Birds, Spider Webs, and Biomimetics

Imagine a spider that spent an hour building a web (usually at night), then seeing a clumsy bird blast on through it, ruining the work. Well, back to the drawing board. Except that it doesn't happen all that often. Why not?

Humans are imitating a certain property in spider webs that helps keep birds from crashing through them. / Aleš Čerin
The special property that the spider puts into the web so that the bird can see it is being imitated (biomimetics) in special bird-safe glass, and considered for other applications. God gave critters special abilities, and he gave us intelligently-designed minds to observe and implement characteristics of his creation. Ironically, many people who are intelligently designing items based on what they see in nature believe that those creatures evolved by time, chance, mutations and random processes. Makes perfect sense. No, not really.
Have you ever heard the thump of a confused bird hitting a window? Countless birds are killed each year when they fly directly into window glass. Sometimes they can’t see the glass panes that are nearly invisible to them, or they get confused by reflections of nearby trees, sky, or the birds themselves. To address this problem, researchers have turned to an unusual corner of nature: spider webs.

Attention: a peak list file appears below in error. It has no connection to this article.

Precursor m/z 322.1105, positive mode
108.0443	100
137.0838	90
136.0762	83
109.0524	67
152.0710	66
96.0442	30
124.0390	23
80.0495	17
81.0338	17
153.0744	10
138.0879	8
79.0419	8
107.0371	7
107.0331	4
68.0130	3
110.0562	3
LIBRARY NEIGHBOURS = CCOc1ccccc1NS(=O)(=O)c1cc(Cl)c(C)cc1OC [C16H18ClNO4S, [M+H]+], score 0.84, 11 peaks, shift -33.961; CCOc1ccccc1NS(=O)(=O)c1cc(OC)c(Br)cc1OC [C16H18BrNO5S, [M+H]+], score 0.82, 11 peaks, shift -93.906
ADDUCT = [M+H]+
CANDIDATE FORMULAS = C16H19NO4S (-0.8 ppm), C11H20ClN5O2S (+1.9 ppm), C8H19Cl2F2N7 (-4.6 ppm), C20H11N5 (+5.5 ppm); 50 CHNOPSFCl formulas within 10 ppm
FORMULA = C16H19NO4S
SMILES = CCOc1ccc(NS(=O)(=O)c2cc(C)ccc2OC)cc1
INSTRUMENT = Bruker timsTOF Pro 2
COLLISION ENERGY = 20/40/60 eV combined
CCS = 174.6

Spiders, such as the orb weaver—whose spoke-wheel webs appear frequently in yards and woods—construct their webs with a silk that reflects ultraviolet light. Our eyes can’t see ultraviolet light, but many insects and birds do. The UV-reflecting property of spider silk appears to serve two purposes.
To finish reading, spin on over to "Bird-Saving Spider Webs".